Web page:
Walking home was always so spooky, but I liked it. The rustle of dead leaves in autumn was intoxicating, like the whispers of a black widow on her wedding night. I breathed deeply the scent of the rotting leaves on the ground. That sweet smell of death always set my head spinning. This path through the park in the middle of night during the cooling months of the year was my slice of forbidden heaven. It always felt like I was going to be horribly stabbed to death, or like I would find someone’s dead body laying in the ditch at the side of the dirt path.
I looked up, and my breath caught in my throat. The full moon was directly overhead. I felt my heart pound against my chest. It looked so close, like I could reach up and touch it. I turned off my visor so I could walk by moonlight alone. Certainly, it was stupid– visors were made to light the way, and mine had some minor vision corrective properties. I looked around. Everything seemed eerie. The moon bleached everything. My breath came and went faster as I continued to walk. Without my visor, everything looked so different! The rustling leaves no longer looked like fire, but instead like black clouds of evil hanging over the trees.
The logical side of me wanted the light back, because I was terrified. Another part of me was too excited to reach for the switch on the side of the handy piece of technology. I kept walking. The lights from the city faded as I went deeper. I hugged myself tightly and shivered. With my visor off, if someone murdered me, my body could not be tracked, and the GPS emergency setup wouldn’t be able to dispatch care to me.
Every step I took was filled with terror and excitement. Sometimes, it frightened me more that I wanted to find danger in the rustling woods deep in the park, at night during a full moon.
Statistically, more crimes occurred on the full moon than any other moon phase. Her psychology professor mentioned that during class. Most of the crimes were hate crimes or crimes committed by mentally disturbed people. They were people who could not be reasoned with.
I swallowed and continued to walk. Up ahead, I saw an area that was drowned in even more shadows than I was already walking through. If anything was going to happen, it was going to happen there. My stomach fluttered as I crossed the threshold. Looking ahead, I could see faint light, and looking back, I could see the way I came. My vision was blurry without my visor on, and the natural light of the world couldn’t penetrate these leafy trees.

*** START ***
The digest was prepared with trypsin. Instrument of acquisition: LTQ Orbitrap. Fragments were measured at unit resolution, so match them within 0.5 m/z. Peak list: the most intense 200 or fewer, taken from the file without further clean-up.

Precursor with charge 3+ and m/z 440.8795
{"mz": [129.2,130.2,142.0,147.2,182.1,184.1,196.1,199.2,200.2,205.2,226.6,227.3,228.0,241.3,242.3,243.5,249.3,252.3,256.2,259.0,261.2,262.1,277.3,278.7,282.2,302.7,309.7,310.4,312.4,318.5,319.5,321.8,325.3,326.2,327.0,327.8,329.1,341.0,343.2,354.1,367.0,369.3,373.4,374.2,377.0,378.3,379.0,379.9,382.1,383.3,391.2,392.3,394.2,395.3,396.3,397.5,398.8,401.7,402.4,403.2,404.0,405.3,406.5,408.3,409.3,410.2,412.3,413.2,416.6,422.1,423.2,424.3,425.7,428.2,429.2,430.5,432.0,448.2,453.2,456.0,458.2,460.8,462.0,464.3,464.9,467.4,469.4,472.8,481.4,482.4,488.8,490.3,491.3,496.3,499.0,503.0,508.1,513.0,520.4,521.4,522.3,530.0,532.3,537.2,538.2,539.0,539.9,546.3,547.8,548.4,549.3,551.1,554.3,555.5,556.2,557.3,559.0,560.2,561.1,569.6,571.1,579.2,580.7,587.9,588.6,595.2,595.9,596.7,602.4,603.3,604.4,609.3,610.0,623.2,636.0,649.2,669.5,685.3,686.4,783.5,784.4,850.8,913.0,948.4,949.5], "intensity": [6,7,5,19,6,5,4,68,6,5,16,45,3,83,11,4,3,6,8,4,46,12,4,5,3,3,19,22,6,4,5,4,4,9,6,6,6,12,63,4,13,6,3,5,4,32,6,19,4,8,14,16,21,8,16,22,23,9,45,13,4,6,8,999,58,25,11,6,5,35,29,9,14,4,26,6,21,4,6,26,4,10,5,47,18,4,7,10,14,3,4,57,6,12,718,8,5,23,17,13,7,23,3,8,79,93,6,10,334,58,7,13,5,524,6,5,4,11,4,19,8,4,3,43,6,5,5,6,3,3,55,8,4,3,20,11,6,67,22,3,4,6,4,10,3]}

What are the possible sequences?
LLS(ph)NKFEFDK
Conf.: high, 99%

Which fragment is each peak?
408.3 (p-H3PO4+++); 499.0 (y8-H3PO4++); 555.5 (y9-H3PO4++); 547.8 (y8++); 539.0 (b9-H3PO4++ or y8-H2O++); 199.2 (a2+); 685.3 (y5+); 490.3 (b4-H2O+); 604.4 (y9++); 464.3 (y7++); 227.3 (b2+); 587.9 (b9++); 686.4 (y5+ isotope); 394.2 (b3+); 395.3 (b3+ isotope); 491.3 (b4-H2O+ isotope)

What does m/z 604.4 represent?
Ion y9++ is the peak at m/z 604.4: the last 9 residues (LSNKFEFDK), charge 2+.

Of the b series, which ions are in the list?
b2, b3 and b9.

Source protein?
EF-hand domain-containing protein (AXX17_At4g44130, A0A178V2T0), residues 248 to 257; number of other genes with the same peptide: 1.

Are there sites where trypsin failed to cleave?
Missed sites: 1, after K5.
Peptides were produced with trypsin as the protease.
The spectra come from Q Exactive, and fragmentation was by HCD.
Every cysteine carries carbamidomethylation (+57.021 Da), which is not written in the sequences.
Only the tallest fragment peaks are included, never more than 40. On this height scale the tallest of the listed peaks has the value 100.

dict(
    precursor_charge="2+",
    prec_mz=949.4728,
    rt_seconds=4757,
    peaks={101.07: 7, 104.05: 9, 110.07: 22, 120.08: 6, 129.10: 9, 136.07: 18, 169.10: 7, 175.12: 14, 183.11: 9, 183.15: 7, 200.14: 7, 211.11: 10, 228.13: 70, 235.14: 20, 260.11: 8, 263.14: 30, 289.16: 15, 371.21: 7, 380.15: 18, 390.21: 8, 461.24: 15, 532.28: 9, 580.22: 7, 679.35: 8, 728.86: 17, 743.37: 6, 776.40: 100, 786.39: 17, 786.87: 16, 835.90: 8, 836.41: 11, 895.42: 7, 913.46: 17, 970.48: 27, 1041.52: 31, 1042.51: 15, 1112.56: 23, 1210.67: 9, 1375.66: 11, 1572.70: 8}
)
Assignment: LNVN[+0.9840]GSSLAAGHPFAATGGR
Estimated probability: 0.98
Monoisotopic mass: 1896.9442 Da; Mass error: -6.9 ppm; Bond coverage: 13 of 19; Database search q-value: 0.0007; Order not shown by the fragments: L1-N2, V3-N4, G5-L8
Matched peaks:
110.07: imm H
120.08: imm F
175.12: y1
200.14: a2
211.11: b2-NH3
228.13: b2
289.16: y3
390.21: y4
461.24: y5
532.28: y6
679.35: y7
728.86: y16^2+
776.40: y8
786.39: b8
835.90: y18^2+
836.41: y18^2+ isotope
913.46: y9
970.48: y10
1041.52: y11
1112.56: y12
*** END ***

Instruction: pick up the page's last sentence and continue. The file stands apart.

Every step I took sounded loud. I tried to walk quietly, but the soft taps continued.
I stopped, and as I stood still, I heard another step. It wasn’t me I was hearing! I slowly brought my hands to my mouth to stop myself from screaming. Someone was in here with me. Slowly, I worked up my nerve and continued to walk. The soft tap, tap, tap continued. They were following me! I began to speed up.
The other person sped up as well. My breath was ragged with tension, and I felt dizzy from fear. I began to run.
The person behind me screamed. I couldn’t hear them clearly, and I screamed as something in front of me grabbed at my shirt and arm. The other person screamed again. I began to sob helplessly as I ran. I had no mace or knife to protect myself. I had no taser either. I could hear the other person’s footsteps speed up behind me. They were running, too!
Images ran through my head of what would happen. Perhaps it was a man with a knife or a gun. The idea that he might shoot my leg to keep me from getting too far ahead almost made me stop running. I imagined he would shoot my leg, right in the ankle, and I would go down. He would walk to me and say something like “Silly girl, you should be in the kitchen.” before he shot me until his gun ran out.
Maybe he would stab me in the back, then pee on me as I struggled to breathe despite a stabbed lung. He would taunt me, saying something like “Maybe you’re too out of shape for a midnight run.”
A tremor ran through my back, and I noticed that I couldn’t hear the other person running anymore. I slowed to a stop. I could see now. I turned around and saw shadow behind me that looked almost unnatural. I could make out bare shapes, but it was as though the area was painted black. Instead of feeling relief at getting out of the blackness, I felt disturbed.
Slowly, I lowered my cramping hands to my sides and merely stared. I looked like an idiot. Slowly, I began to laugh helplessly. I was an idiot! I fell to my knees laughing and crying all at once. I just ran from nobody in a forest while night-blind from having my visor off!
I could feel the hard, cold, packed dirt on my bare knees. My shorts dug into my stomach as I hunched forward. I watched as the vague shapes of my tears fell onto the ground. Never before had I done anything quite so stupid. I felt more alive than I had since I was little, though.
I heard footsteps behind me and looked up. I wiped my tears and frowned at the man. He couldn’t have been very old, from his height.
“Miss, are you alright?” he asked me.
“Yes, yes, I’m fine.” I shook my head. “I just psyched myself up and ran through that darker part of the woods. I swear I heard someone following me.” I paused for air. “I must look like an idiot.”
“Not at all. Here, if you’ll follow me, I can offer you some tea while you compose yourself.
I accepted his offer without thought, and he led me back into the dark part of the woods. His footsteps in front of me were my only guide, and they sounded so very familiar. “Watch your step.” he warned. “That first one is a doozy.” The ground dropped out from under me.